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Governor Letters

State of Maryland


Parris N. Glendening

State of Maryland

September 30, 1997

Dear Ms. Sarsfield:

Thank you for writing about your Discover America tour. I only wish my wife Frances Anne and I could join you for the full 50 weeks. Perhaps when you arrive in Annapolis we will have the opportunity to meet.

Surely this capital city is one of Maryland's top attractions. Our State House, the same one where General George Washington resigned his commission, is the oldest capital building in continuous use in the country. You and your husband will be thrilled by the photographic opportunities of the capital dome, the surrounding water and the U.S. Naval Academy.

Driving east to west across Maryland will discover a landscape that varies from the beautiful coastal retreat of Ocean City and nearby Assateague Island, to the low, flat farmland of the Eastern Shore and Southern Maryland, to the rolling hills of central Maryland, and finally into the Appalachian Mountains of Western Maryland. You have asked for my favorites so here it goes:

Ocean City -- I have vacationed here for nearly 30 years and no visit to Maryland is complete unless you experience it.

Snow Hill -- Before leaving the Eastern Shore, drive south 15 miles or so to Snow Hill on the Pocomoke River. This traditional waterman's town is traversed by one of Maryland's picturesque tidal rivers, famous for its cedar swamps.

Crisfield and Tangier Island -- Just south of Snow Hill you will find the fishing village of Crisfield, and from there the ferry will take you to Tangier Island where long-time residents still speak a unique dialect that has survived television and tourists.

Blackwater Falls State Park -- Travel north along Route 50 and you arrive in Cambridge, on the shores of the Choptank River. Don't miss Blackwater Falls State Park where, in April, the flocks of migrating waterfowl will present many photo highlights. At some point along these tidal waterways be sure to rent a canoe see natural beauty that is inaccessible any other way.

The Chesapeake Bay and Bay Bridge -- The Chesapeake Bay Bridge links Kent Island with the mainland and since the 1950s has made the wonders of the Eastern Shore accessible to millions of tourist who travel across its majestic 5-mile span. From Sandy Point State Park on the western shore you will enjoy unbelievable sunrise views. Then charter a sailboat or fishing boat and enjoy a day on the Bay, the largest such inland estuary in the world and Maryland's greatest natural asset.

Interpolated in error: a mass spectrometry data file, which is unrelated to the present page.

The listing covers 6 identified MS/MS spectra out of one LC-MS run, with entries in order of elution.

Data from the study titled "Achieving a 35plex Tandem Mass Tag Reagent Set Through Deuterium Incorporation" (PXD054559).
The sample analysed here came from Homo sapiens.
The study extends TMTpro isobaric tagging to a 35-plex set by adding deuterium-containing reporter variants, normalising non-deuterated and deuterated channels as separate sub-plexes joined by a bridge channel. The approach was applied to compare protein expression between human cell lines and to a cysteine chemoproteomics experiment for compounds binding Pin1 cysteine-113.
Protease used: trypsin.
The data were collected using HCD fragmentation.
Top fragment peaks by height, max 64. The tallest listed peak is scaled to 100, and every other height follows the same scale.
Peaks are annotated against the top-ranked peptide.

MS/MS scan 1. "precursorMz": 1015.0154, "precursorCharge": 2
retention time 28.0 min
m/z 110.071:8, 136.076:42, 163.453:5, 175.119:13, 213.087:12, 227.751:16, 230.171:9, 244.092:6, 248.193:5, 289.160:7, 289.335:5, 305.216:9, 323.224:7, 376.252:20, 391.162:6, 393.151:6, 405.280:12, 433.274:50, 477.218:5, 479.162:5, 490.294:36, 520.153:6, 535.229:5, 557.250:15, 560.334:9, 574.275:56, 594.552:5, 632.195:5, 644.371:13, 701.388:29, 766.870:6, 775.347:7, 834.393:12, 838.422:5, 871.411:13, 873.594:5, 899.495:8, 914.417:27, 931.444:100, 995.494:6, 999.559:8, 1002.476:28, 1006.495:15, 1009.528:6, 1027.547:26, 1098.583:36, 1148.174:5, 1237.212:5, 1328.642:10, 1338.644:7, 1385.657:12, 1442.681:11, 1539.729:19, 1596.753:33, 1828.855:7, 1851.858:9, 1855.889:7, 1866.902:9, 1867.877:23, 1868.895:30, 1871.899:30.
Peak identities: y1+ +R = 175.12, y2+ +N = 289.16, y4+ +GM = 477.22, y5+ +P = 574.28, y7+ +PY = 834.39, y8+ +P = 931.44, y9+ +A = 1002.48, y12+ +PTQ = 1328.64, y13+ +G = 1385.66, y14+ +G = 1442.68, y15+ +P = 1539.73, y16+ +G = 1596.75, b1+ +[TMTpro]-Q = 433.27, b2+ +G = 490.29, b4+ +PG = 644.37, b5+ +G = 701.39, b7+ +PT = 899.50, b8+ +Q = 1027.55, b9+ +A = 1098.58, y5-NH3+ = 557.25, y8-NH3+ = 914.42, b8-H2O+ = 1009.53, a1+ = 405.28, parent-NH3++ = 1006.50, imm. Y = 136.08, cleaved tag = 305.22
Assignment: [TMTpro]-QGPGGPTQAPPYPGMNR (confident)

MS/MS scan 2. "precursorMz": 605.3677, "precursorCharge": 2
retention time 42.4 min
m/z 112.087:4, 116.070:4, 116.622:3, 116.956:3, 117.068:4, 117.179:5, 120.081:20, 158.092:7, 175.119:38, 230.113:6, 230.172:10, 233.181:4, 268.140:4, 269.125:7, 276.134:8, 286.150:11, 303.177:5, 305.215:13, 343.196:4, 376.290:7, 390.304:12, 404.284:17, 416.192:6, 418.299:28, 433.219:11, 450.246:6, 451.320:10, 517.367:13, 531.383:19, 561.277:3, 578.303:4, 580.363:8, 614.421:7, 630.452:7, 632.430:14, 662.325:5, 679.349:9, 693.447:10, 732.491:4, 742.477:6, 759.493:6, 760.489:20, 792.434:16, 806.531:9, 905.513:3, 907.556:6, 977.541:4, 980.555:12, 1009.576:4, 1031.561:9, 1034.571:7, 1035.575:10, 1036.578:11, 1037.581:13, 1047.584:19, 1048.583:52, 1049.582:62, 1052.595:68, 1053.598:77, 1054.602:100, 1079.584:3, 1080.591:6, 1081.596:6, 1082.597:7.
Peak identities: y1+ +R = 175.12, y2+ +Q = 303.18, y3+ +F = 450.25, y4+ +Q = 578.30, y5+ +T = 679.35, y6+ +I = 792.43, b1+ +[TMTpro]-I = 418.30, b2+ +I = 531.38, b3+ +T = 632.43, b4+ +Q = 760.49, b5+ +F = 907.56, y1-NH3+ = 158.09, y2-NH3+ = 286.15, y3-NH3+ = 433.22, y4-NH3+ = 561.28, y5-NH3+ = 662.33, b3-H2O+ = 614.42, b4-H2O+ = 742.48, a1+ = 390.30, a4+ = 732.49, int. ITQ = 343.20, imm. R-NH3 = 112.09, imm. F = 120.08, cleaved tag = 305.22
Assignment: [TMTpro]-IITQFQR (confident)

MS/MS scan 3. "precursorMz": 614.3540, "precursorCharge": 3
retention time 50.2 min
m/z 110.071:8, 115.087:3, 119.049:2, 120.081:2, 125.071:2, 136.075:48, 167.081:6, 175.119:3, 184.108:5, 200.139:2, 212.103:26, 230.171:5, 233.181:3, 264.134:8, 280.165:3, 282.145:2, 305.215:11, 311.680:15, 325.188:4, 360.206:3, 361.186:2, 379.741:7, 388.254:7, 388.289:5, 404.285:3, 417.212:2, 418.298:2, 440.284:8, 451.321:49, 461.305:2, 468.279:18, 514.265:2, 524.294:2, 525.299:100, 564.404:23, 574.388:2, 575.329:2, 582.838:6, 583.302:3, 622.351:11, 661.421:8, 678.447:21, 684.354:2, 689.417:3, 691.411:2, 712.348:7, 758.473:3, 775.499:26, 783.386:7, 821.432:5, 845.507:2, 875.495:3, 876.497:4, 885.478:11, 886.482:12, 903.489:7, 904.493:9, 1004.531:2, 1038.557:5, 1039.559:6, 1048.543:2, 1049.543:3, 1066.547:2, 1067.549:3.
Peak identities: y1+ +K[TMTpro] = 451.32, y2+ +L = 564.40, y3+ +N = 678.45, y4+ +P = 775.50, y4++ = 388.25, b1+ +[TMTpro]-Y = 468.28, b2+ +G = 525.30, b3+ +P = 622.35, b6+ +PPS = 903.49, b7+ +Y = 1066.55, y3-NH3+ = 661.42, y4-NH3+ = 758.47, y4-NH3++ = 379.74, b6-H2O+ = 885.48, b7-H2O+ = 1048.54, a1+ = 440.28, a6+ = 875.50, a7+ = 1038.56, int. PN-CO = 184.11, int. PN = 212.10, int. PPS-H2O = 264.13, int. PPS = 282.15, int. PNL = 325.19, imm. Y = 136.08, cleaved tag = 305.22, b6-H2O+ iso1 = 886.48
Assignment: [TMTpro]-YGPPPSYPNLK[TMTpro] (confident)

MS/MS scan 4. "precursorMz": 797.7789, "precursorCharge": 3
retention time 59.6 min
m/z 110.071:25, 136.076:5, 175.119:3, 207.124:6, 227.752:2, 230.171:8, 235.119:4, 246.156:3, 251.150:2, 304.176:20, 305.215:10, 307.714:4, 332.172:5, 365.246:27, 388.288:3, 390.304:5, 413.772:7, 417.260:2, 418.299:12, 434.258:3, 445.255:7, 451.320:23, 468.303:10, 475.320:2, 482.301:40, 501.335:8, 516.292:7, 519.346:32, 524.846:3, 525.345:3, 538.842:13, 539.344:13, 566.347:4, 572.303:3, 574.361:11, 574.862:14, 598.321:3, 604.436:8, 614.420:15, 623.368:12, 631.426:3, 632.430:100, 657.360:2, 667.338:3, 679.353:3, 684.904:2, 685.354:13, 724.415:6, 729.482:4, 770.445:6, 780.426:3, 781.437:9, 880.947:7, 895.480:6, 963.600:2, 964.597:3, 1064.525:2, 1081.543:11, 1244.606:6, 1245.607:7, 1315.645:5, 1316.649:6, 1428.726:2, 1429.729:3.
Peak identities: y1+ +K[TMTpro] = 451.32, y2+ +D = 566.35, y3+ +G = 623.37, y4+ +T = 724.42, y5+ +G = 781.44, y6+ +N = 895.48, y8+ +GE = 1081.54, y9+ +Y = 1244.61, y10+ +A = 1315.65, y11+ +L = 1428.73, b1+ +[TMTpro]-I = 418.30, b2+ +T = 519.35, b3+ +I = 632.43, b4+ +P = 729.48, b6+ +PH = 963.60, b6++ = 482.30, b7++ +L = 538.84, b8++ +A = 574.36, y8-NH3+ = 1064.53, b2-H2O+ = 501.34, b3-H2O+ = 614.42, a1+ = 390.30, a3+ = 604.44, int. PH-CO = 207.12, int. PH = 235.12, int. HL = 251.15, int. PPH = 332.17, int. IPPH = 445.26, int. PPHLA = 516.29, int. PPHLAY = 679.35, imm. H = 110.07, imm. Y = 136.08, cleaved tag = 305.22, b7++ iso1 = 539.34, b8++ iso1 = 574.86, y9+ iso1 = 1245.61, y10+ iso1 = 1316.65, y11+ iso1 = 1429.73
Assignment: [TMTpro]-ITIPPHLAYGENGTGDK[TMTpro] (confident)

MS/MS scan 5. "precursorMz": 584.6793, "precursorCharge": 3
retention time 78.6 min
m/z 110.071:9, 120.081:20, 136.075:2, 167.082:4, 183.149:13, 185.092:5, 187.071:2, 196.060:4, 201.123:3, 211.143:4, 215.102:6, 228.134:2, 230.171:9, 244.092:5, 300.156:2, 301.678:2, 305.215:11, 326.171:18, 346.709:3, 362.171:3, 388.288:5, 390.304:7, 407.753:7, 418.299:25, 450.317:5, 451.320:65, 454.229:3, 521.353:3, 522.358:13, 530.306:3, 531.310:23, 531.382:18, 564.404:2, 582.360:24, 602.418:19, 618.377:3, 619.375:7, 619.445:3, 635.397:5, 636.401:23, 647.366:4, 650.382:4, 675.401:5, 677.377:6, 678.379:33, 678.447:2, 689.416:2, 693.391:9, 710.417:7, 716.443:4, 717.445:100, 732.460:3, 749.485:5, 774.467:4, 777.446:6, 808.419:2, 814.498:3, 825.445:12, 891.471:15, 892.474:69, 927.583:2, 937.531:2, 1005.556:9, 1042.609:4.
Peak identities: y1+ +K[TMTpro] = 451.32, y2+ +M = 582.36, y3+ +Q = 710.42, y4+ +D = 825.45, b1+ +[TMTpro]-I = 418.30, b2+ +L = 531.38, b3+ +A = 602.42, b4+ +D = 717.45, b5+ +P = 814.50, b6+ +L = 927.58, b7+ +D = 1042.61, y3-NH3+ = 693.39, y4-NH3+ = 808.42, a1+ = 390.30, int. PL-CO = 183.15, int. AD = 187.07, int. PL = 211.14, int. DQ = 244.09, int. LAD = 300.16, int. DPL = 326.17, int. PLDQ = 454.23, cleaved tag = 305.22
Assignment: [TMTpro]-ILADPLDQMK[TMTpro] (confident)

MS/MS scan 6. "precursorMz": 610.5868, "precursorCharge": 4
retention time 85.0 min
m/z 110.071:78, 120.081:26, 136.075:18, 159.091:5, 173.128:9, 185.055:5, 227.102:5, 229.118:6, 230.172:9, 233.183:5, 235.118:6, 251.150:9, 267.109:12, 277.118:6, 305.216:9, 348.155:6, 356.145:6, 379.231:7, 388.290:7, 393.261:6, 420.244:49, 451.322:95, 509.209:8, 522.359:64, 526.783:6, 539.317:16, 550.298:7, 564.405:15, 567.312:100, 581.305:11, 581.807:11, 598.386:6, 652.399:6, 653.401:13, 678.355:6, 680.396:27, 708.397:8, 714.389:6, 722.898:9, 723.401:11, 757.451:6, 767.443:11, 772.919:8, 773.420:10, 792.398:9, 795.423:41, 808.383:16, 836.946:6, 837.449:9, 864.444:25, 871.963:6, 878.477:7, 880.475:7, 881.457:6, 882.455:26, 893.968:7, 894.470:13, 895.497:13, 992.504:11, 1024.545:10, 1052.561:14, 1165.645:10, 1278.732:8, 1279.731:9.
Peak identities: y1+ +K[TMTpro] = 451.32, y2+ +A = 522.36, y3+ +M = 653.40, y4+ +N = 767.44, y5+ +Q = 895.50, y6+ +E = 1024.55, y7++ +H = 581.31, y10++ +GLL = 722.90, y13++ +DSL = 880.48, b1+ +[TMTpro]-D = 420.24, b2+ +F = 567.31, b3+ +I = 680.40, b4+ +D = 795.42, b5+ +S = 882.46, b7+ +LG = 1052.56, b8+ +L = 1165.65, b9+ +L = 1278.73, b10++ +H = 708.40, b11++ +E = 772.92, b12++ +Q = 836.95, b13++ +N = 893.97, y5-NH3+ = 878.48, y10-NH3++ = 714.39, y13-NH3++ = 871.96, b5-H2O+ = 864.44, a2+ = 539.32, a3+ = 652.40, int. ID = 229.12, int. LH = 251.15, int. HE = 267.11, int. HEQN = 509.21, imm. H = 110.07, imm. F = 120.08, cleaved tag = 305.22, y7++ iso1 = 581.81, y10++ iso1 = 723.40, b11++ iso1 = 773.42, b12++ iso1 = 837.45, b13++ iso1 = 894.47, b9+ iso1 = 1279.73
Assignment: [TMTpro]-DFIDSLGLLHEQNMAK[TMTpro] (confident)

Annapolis -- Our capital city, described above, is just a few miles from the Bay Bridge.

St. Mary's City/Solomon's Island -- On the southern tip of Maryland discover another side of the Bay at the point where the Potomac River ends its journey to the sea. You will be surprised to discover St. Mary's City isn't a city at all, but an historic settlement of which only remnants remain. But on this famous site rises St. Mary's College, a tiny public institution rated one of the best college buys in the country and offering spectacular water views. A few miles north brings you to Solomon's Island, at the mouth of the Patuxent River and a stones throw across the water from the Navy's largest air base - the Patuxent Naval Air Station.

Suburban Washington D.C. -- Since I live in College Park, home of the University of Maryland, this is my favorite spot in the suburbs of the Nation's Capitol. Nearby is the Port of Bladensburg from where, in 1813, British troops advanced on Washington D.C.

Baltimore -- Charm City has many highlights, but the Inner Harbor area and Orioles Park at Camden Yards, home of the Baltimore Orioles, are my favorites. Maybe you will be on time for opening day as Cal Ripken nears 2,500 consecutive games.

The C&O Canal -- Extending 184.5 miles from Georgetown in Washington D.C. to Cumberland, Maryland, you can walk or bike the entire length, or just stop by Great Falls in Potomac, walk across a footbridge to an island in the middle of the River, and ride a canal boat pulled by mules and staffed by period actors.

Antietam Battlefield - The Battle of Antietam was fought here 135 years ago and the battlefield, located near Sharpsburg in Washington County, provides a strangely beautiful setting from which to relive the bloodiest conflict of the Civil War.

Cumberland -- Westward on Route 68 brings you to Cumberland, Mrs. Glendening's hometown and end point for the C&O Canal. I love Cumberland's old-style industrial facades and clapboard houses clinging to steep slopes.

The Savage River and Deep Creek Lake -- Your travel through Maryland ends in Garrett County where the Savage River offers one of the world's most challenging white water kayaking courses, and Deep Creek Lake spreads its majestic fingers between wooded mountain slopes.

If all of this sounds too much like a travelogue you will have to excuse my enthusiasm. So much has been left out, like Havre de Grace at the mouth of the Susquehanna River, Chestertown, home of Washington College on the Chester River, and St. Michaels and Oxford, two picturesque harbors on the Miles and Tred Avon rivers. But you have just seven days. Good luck on your adventure. I envy you and look forward to hearing more about your travels.


Parris N. Glendening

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